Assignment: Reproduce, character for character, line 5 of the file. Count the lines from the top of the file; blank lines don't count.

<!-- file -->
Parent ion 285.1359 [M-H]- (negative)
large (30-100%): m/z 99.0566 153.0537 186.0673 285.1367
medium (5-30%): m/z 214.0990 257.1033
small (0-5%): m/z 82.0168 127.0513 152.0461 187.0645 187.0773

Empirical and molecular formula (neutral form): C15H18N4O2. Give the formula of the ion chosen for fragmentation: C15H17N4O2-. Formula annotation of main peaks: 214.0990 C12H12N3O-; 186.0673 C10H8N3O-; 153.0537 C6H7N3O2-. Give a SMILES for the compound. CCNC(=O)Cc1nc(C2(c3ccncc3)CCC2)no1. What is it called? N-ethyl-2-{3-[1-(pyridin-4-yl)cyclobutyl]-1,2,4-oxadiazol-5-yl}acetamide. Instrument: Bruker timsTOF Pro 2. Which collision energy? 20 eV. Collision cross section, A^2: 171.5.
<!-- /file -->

Empirical and molecular formula (neutral form): C15H18N4O2. Give the formula of the ion chosen for fragmentation: C15H17N4O2-. Formula annotation of main peaks: 214.0990 C12H12N3O-; 186.0673 C10H8N3O-; 153.0537 C6H7N3O2-. Give a SMILES for the compound. CCNC(=O)Cc1nc(C2(c3ccncc3)CCC2)no1. What is it called? N-ethyl-2-{3-[1-(pyridin-4-yl)cyclobutyl]-1,2,4-oxadiazol-5-yl}acetamide. Instrument: Bruker timsTOF Pro 2. Which collision energy? 20 eV. Collision cross section, A^2: 171.5.